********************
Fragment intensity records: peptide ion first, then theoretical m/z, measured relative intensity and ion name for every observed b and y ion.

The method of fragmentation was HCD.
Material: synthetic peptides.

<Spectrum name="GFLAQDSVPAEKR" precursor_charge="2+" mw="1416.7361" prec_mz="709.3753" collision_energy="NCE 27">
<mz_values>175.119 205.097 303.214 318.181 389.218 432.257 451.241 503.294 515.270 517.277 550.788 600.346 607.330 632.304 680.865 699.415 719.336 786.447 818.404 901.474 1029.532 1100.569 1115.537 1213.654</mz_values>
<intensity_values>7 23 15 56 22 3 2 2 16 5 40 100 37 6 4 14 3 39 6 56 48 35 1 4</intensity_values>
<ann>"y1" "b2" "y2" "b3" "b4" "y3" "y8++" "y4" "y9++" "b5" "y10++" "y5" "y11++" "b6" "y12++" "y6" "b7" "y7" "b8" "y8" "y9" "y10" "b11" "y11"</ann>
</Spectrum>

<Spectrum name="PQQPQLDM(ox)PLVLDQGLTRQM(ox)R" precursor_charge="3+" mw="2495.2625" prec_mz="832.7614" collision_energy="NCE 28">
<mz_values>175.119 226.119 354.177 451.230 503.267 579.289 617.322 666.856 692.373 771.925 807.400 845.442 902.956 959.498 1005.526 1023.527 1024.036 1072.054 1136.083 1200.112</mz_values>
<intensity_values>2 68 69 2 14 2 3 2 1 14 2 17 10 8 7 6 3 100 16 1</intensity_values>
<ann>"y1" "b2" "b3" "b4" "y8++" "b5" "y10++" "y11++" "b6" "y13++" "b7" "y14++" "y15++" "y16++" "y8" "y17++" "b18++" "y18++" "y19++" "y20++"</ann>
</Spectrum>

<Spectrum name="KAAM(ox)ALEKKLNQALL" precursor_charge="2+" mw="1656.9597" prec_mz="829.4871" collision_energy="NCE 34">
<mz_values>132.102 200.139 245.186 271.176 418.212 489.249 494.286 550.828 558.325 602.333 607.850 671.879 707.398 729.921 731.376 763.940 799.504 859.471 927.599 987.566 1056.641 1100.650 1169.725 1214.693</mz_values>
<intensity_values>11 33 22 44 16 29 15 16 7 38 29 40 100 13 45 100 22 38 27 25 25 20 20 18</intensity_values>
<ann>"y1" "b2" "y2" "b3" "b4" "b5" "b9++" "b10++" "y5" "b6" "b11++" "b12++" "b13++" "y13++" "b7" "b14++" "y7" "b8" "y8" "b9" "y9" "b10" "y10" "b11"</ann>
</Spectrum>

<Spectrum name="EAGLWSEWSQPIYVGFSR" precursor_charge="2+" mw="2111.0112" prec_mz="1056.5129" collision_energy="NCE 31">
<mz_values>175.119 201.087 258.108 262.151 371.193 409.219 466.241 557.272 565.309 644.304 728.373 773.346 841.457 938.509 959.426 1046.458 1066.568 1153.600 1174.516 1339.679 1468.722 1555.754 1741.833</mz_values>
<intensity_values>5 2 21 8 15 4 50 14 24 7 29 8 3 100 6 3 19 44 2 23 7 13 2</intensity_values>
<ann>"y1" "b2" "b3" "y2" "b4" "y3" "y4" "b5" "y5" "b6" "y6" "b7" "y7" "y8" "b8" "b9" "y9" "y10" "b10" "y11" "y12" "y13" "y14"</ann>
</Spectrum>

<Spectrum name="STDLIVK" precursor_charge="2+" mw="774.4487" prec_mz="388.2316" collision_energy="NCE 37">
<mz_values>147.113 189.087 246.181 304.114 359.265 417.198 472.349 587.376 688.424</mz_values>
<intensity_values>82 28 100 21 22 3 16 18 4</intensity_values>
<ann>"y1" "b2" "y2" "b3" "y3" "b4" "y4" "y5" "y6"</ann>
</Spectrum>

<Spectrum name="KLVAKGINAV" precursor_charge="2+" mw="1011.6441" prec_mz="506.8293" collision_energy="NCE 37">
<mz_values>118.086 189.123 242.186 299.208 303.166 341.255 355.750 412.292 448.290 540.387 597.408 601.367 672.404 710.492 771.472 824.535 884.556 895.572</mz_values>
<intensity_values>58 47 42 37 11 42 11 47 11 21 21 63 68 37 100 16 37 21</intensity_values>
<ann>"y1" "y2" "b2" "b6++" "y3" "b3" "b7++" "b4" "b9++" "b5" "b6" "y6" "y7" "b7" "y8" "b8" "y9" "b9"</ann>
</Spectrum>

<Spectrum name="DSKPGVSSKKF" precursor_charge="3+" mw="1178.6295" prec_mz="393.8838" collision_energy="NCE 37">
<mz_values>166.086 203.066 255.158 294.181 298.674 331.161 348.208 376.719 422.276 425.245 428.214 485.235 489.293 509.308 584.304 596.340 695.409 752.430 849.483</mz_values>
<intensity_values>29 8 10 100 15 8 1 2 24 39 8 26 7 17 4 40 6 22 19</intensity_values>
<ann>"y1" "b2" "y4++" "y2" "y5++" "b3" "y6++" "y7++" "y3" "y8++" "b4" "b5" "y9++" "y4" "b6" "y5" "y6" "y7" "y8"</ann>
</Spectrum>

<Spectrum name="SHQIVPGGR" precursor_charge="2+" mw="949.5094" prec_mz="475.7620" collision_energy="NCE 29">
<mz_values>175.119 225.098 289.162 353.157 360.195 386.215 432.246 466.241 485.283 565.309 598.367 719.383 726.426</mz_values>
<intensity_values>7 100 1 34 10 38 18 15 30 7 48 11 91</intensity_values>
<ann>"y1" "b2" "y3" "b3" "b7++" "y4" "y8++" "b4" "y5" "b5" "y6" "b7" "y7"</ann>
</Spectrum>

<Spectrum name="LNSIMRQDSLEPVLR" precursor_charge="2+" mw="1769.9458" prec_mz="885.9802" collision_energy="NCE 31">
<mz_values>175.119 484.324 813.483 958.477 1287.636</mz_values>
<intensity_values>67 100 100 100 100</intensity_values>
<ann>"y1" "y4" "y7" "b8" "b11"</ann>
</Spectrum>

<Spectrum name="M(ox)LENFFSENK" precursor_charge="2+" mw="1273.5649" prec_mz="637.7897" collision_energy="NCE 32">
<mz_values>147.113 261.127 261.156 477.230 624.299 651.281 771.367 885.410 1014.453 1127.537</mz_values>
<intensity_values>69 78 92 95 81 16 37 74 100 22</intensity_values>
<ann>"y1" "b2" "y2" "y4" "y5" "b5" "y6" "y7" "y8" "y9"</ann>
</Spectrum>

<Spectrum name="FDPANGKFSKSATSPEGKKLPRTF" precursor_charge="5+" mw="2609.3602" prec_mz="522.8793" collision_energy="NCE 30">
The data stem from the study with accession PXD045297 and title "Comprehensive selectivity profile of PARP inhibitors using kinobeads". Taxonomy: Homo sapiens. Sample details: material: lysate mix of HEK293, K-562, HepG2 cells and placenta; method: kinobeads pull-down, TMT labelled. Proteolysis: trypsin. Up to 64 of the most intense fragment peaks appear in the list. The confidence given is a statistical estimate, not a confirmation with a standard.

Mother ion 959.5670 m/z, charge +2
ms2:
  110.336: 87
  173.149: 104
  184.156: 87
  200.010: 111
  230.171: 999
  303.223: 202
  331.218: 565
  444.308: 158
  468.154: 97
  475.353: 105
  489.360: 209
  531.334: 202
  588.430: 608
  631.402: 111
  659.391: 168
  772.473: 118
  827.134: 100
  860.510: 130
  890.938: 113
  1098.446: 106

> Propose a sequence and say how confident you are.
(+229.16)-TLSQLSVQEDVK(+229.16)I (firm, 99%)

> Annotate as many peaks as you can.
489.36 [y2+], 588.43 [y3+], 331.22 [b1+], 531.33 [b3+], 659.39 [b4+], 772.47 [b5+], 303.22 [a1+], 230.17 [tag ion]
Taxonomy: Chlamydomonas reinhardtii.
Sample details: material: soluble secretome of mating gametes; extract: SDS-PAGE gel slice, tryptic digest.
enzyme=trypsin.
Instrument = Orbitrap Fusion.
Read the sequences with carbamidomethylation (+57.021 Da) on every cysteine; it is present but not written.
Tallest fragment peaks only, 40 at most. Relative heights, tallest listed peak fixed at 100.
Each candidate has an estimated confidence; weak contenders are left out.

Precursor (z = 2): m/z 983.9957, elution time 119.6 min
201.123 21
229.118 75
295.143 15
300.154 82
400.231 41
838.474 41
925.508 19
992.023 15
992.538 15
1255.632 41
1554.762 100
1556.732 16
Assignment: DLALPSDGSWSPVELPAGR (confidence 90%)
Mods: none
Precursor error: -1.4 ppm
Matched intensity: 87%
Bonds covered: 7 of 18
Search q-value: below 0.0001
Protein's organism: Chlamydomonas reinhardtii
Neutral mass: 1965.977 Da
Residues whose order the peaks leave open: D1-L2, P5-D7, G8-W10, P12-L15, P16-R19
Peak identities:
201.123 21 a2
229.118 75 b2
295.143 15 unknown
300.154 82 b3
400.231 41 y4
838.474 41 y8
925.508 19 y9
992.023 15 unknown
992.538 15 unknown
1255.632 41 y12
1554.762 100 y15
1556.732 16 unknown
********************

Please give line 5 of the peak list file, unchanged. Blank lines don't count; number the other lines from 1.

<mz_values>175.119 205.097 303.214 318.181 389.218 432.257 451.241 503.294 515.270 517.277 550.788 600.346 607.330 632.304 680.865 699.415 719.336 786.447 818.404 901.474 1029.532 1100.569 1115.537 1213.654</mz_values>